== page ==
Ganesha’ Sweet Tooth
Sanjay Patel and Emily Haynes
Just in time for Ganesh Chaturthi in a few days is this lovely board book edition of a modern version of one of the most popular Hindu legends – the episode in which Ganesha got his broken tusk. It tells how when young, Ganesha liked nothing better than eating sweet things, especially the Indian confection, laddoos. This results in tragedy during Ganesha and his ‘friend’ Mr Mouse’s search for sweets when they come upon a new kind of laddoo, The Super Jumbo Jawbreaker Laddoo.
Despite warnings from Mr Mouse, Ganesha just can’t resist chomping down on the thing – “I’m invincible.” he reassures his friend – and snap! Off comes one of his tusks. Furious at being unable to repair himself, young Ganesha hurls the broken tusk at the moon.
It misses, landing at the feet of the ancient sage and poet, Vyasa who happens to have a special task for the tusk thrower and thus Ganesha lands the job of scribing the great epic of Hindu literature, the Mahabharata.
This little book is a riot of dayglo colour with Sanjay Patel’s brilliant ultra-modern visuals, some of which are reminiscent of what you might see in a temple in South India. Others are decidedly closer to some of the contemporary Pixar animations he has worked on.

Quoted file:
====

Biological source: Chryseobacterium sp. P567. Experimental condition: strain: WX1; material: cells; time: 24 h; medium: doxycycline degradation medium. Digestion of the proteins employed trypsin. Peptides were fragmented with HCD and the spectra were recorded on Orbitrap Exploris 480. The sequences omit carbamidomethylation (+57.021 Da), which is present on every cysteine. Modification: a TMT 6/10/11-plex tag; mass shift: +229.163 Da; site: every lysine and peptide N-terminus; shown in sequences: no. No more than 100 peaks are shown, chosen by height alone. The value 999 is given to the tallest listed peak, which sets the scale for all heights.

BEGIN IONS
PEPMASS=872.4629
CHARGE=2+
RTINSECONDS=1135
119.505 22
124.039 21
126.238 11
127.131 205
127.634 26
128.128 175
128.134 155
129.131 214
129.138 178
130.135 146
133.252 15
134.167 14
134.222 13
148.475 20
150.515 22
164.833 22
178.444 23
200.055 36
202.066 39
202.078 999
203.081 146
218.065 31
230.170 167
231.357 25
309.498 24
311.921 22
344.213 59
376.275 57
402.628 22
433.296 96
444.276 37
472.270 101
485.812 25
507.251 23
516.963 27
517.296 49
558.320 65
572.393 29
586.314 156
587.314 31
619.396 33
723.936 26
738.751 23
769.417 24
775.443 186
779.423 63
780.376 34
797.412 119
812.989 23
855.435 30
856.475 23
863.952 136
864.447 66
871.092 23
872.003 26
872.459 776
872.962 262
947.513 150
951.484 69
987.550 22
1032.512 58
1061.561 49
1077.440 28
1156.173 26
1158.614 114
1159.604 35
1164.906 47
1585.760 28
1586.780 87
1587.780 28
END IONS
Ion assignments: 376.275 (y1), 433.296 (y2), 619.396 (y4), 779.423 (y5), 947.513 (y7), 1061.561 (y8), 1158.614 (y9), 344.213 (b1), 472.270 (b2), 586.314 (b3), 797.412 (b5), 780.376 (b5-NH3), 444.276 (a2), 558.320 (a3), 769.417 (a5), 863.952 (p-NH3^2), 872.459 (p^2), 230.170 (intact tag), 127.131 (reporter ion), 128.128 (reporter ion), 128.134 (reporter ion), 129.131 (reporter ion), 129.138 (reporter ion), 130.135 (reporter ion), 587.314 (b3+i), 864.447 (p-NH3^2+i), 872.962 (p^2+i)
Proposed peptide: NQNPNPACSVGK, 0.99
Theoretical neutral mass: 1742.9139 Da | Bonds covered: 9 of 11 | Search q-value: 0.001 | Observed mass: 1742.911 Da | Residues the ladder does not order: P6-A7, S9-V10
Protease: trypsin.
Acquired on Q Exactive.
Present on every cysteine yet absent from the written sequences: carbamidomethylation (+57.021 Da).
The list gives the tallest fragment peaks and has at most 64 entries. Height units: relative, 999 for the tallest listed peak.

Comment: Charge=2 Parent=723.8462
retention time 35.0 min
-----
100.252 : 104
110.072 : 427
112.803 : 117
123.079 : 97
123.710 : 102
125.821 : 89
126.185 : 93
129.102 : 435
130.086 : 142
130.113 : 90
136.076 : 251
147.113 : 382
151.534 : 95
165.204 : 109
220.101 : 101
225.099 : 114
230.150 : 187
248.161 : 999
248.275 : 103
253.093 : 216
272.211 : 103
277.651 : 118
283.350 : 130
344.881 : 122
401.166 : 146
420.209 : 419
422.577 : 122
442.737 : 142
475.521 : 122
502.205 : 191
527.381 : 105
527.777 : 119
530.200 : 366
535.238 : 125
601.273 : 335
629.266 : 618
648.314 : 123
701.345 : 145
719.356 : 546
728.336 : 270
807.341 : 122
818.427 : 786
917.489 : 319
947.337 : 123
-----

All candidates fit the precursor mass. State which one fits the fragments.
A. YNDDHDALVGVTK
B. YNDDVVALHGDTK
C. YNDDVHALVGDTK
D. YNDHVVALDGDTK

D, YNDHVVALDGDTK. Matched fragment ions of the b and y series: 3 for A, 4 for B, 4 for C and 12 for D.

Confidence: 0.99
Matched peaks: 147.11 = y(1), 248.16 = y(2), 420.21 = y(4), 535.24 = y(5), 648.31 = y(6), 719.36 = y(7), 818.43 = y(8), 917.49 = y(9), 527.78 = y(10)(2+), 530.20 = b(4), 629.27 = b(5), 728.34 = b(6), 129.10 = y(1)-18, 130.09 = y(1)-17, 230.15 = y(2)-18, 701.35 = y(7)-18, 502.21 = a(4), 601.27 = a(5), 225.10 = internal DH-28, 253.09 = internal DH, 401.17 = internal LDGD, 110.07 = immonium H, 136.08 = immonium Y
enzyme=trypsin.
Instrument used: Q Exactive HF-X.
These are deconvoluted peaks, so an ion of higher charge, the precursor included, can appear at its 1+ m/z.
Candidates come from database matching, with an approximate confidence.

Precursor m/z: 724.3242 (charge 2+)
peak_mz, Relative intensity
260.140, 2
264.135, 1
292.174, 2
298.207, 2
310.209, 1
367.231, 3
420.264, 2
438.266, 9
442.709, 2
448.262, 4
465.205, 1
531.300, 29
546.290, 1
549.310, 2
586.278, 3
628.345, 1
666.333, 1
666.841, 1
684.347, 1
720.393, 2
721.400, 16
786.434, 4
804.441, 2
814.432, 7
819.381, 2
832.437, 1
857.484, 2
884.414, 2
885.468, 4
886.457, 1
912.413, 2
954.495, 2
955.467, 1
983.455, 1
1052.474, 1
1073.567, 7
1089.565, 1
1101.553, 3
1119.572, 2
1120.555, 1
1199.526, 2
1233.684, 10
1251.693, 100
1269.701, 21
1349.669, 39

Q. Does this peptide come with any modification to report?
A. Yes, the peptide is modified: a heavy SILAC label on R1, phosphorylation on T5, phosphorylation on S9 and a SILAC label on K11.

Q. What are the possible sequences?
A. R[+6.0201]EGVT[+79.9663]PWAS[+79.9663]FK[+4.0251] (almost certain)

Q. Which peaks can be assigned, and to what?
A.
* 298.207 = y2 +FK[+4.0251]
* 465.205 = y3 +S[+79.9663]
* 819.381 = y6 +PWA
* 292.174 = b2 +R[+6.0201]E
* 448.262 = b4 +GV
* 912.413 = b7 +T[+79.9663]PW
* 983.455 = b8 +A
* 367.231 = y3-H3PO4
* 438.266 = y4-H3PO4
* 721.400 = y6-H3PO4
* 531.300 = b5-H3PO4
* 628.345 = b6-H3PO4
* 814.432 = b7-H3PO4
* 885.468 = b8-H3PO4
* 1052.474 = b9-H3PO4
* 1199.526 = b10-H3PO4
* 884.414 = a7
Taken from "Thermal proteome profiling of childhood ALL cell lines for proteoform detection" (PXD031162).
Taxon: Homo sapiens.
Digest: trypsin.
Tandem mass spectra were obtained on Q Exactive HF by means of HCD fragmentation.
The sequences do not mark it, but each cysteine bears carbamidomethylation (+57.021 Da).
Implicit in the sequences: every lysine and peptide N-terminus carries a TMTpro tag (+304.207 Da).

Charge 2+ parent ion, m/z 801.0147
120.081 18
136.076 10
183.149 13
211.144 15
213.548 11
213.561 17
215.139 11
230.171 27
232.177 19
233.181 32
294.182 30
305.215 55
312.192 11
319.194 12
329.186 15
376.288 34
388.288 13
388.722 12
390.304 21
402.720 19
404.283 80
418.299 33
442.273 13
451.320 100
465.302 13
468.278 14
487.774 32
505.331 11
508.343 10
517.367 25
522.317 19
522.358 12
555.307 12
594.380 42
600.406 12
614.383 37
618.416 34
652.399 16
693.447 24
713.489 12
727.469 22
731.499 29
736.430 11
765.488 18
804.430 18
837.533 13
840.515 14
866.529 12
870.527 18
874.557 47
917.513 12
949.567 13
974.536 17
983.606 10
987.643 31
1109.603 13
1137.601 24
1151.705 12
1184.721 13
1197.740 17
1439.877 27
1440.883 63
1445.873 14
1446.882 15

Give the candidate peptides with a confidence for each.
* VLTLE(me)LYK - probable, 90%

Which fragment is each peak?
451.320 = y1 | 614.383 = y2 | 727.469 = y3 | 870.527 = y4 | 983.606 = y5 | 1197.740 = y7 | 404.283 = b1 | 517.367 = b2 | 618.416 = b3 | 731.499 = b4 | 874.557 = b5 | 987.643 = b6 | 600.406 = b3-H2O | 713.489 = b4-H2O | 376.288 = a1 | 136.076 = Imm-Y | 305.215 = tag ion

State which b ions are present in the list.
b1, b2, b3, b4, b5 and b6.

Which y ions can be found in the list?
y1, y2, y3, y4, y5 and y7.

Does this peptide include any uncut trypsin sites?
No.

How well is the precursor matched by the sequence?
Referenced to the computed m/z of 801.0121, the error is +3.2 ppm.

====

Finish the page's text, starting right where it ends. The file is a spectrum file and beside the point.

By adding their own embellishments and playing slightly with the original plot, Patel and Haynes have created a wonderfully playful rendering of a classic legend that will appeal widely .
The next two are published by Little Tiger:
What’s in the Box?
Isabel Otter and Jaoquin Camp
How exciting: a pile of parcels has just arrived waiting to be investigated. What could be packed away inside? That’s what youngsters are invited to discover in this chunky tactile, lift-the-flap book.
Box one looks as though it’s rather fiery but what has made those scorch marks? There’s a hint in the cut-away shiny, scaly shape just visible.
The second box seems to have the fidgets and there’s a warning on the wrapping … A tricky one this. I wonder what it holds …
Next is a beribboned container but strangely some wool has escaped from within. “Fragile” says the label on the fourth box wherein so we read, is something noisy – hmmm?
However, the best has been kept till last – it’s a veritable treasure trove of … Can you guess what?
With Isabel Otter’s brief rhyming text andJoaquin Camp’s alluring surprise containers to explore, there’s sufficient to engage little ones during several book sharing sessions.
Patricia Hegarty and Fhiona Galloway
With Halloween coming up next month (I can’t believe I’m saying that), adults might want to reinforce counting skills with this mock-scary book that introduces in turn, one little skeleton that’s found a hiding place, two slightly anxious little trick-or-treaters, three glowing jack o’lanterns, four hoppy toads, five family portraits, one about to take a tumble, six sleepy bats, seven ghosts, eight spiders of the hirsute kind, nine snoozing moggies, or rather they were before being disturbed by the ten small, appropriately attired party goers.
The rhyming text and Fhionna Galloway’s cute, colourful illustrations offer plenty for preschoolers to enjoy herein.